It’s a hard thing to swallow. Combat Rock is both a classic and the death knell for one of the most important bands…well…ever – The Clash.
While London Calling is without question the band’s most significant album, probably the most significant album in the punk genre, Combat Rock is no less impactful.
Combat Rock finds the band in the midst of turmoil, yet they are still able to conceive an album that, although at times hard to follow, remains a landmark for punk.
In general, what makes this album great is it’s range—it is fun, it is forceful, it is poignant. The album has been criticized for lacking uniformity, but The Clash departed with the idea of uniformity long before Combat Rock.
Before you go whining “I don’t get it,” recall the sprawling London Calling. The meandering Combat Rock is much harder to grasp, but in each song one can find traces of all that The Clash learned in their careers, both as musicians and world citizens.
“Know Your Rights,” with its straightforward declarations and sideways wit, reveals a band that is still dedicated to the aesthetics of its genre. The song basically sounds like a repeating car wreck, not that this is a bad thing. The smashing sounds juxtaposed against Strummer’s clear-headed lyrics create a sense of insanity the revolutionary-minded band saw in the world around them.
While the message of “Know Your Rights” is pretty blunt, the band also illustrates their ideas elsewhere in the album, and nowhere more poignantly on “Straight to Hell,” probably the album’s best track.
Headon’s light rhythms underneath Jones’ and Simonon’s liquid riffs create one of the most contemplative atmospheres in punk music. Strummer wisely substitutes his usual brash vocals for a much more melodious approach and the result is that never sounded better.
On “Straight to Hell,” Strummer proved that he didn’t have to snarl and scream at his audience to get the point across. The rest of the band proved they didn’t have to shove the music in your face to get you to listen.
Reaching towards the opposite end of the spectrum, the album is highly noted for its funk elements. The album’s most famous track “Rock the Casbah” rips its rhythms straight from funk.
The clamoring guitars, however, remain all-Clash. Most critics have pointed to this song as Exhibit A that Combat Rock is the band’s sellout album. Although the album sold mainly as a result of the downright catchiness of this song, the song is much more than a catchy tune.
Aside from “Straight to Hell,” “Rock the Casbah” features the album’s best lyrics. It remains one of the most effectual punk songs ever written for the fact that it is infectious and intelligent. It operates virtually the same way “London Calling” did, just in a more pop, less haunting way.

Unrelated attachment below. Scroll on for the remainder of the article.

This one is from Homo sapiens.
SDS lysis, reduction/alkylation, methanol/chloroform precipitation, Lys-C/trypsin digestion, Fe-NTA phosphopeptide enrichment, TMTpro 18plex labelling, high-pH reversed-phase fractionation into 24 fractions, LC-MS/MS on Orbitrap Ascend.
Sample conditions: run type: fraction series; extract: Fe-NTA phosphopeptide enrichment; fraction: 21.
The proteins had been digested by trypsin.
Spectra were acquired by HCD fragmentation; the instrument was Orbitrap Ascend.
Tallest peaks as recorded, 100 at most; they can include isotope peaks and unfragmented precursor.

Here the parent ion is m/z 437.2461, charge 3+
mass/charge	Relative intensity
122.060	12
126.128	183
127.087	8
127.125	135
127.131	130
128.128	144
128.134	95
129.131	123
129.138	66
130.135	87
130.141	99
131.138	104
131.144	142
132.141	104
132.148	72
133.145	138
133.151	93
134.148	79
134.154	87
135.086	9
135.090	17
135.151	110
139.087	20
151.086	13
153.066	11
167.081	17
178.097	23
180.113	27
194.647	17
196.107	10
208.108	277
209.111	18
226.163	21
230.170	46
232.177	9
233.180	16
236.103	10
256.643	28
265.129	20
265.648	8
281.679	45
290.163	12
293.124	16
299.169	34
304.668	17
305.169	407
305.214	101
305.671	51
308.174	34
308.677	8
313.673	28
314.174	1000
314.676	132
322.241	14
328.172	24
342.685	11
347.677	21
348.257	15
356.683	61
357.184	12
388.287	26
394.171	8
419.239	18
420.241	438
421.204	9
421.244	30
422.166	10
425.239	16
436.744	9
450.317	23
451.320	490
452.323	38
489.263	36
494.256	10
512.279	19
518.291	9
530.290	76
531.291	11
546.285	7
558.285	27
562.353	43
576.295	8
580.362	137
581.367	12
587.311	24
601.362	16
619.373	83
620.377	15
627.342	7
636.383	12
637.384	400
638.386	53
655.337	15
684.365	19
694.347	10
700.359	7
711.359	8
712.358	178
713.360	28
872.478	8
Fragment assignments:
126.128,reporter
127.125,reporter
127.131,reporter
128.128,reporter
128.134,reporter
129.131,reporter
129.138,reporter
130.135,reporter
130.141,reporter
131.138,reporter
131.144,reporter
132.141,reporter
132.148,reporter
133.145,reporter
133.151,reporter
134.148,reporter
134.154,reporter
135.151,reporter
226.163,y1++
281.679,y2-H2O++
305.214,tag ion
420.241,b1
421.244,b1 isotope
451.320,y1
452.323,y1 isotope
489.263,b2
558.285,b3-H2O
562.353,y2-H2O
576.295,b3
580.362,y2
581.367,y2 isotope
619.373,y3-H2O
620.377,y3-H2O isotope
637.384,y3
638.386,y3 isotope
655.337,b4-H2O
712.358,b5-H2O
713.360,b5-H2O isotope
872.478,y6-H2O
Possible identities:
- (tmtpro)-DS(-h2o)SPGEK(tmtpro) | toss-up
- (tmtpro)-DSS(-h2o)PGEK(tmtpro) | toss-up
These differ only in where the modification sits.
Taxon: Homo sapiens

“Overpowered by Funk” is just as catchy, although not quite as intelligent. Its tongue in cheek tone really only works if you get the fact that it was The Clash’s way of saying “this music isn’t that hard for us to make, you know.”
The band’s ventures into the free verse/ beatnik realm are more obscure, and at first glance seem to derail the album’s projected consciousness-raising mission, even more so than the funk experiments do. Sonically “Red Angel Dragnet,” “Ghetto Defendant” and even “Death is a Star” are removed from the band’s typical aesthetic, thus rendering them somewhat inaccessible to Clash diehards and newcomers.
However, they are all essential to the album and the band’s catalogue. Although far removed from the band’s other work, these songs reveal the dedication to experimentation for which the band has become legendary. “Red Angel Dragnet” and “Ghetto Defendant” may be a far cry from the sonic identity of the band, but their topicality keeps them close to the core of the band’s ideology.
The band’s ability to create content that is so central to their identity, yet so different from their other material, even in the midst of turmoil is indeed a testament to their artistic power. “Death is a Star” on the other hand sounds as somewhat of an afterthought, revealing the turmoil that inevitably ruined the band.
In the end, Combat Rock is a testament to an ambitious band who are unafraid to venture into unfamiliar territory and who are able to do so while still staying true to their beliefs.
No doubt, The Clash are one of the most, if not the most, influential band of the punk genre. While London Calling has become something of a creed, Combat Rock is evidence of what The Clash set out to do—to turn punk into something less based in sound and more based in content.
The varying styles the band worked in on Combat Rock are more accurately depicted as levels in which the band communicated their punk ideology, rather than as flailing attempts to attract listeners.
Undoubtedly, the band succeeded more on some levels than others, but their willful, fearless maneuverability through sounds and their consistently insightful lyrics is what made them The Clash a great band, and it is these elements that make Combat Rock a classic.